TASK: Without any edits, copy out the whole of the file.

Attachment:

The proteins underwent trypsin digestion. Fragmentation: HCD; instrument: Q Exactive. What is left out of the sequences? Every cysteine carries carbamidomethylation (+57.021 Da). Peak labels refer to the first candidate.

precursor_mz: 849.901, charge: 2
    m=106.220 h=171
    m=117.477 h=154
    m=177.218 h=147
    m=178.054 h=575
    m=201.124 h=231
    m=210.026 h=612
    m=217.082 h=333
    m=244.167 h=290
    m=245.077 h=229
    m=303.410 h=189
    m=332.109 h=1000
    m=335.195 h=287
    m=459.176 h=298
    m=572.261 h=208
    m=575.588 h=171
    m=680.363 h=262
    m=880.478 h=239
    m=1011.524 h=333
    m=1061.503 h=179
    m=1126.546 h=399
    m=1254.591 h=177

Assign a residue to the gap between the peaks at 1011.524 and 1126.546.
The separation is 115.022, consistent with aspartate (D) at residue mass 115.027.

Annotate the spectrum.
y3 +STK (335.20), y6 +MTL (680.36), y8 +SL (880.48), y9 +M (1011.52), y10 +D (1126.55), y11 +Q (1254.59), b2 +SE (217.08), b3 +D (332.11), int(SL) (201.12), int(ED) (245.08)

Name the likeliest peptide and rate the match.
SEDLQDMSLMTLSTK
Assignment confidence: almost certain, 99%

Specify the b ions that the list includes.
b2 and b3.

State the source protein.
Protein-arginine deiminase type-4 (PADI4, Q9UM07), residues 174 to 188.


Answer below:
The proteins underwent trypsin digestion. Fragmentation: HCD; instrument: Q Exactive. What is left out of the sequences? Every cysteine carries carbamidomethylation (+57.021 Da). Peak labels refer to the first candidate.

precursor_mz: 849.901, charge: 2
    m=106.220 h=171
    m=117.477 h=154
    m=177.218 h=147
    m=178.054 h=575
    m=201.124 h=231
    m=210.026 h=612
    m=217.082 h=333
    m=244.167 h=290
    m=245.077 h=229
    m=303.410 h=189
    m=332.109 h=1000
    m=335.195 h=287
    m=459.176 h=298
    m=572.261 h=208
    m=575.588 h=171
    m=680.363 h=262
    m=880.478 h=239
    m=1011.524 h=333
    m=1061.503 h=179
    m=1126.546 h=399
    m=1254.591 h=177

Assign a residue to the gap between the peaks at 1011.524 and 1126.546.
The separation is 115.022, consistent with aspartate (D) at residue mass 115.027.

Annotate the spectrum.
y3 +STK (335.20), y6 +MTL (680.36), y8 +SL (880.48), y9 +M (1011.52), y10 +D (1126.55), y11 +Q (1254.59), b2 +SE (217.08), b3 +D (332.11), int(SL) (201.12), int(ED) (245.08)

Name the likeliest peptide and rate the match.
SEDLQDMSLMTLSTK
Assignment confidence: almost certain, 99%

Specify the b ions that the list includes.
b2 and b3.

State the source protein.
Protein-arginine deiminase type-4 (PADI4, Q9UM07), residues 174 to 188.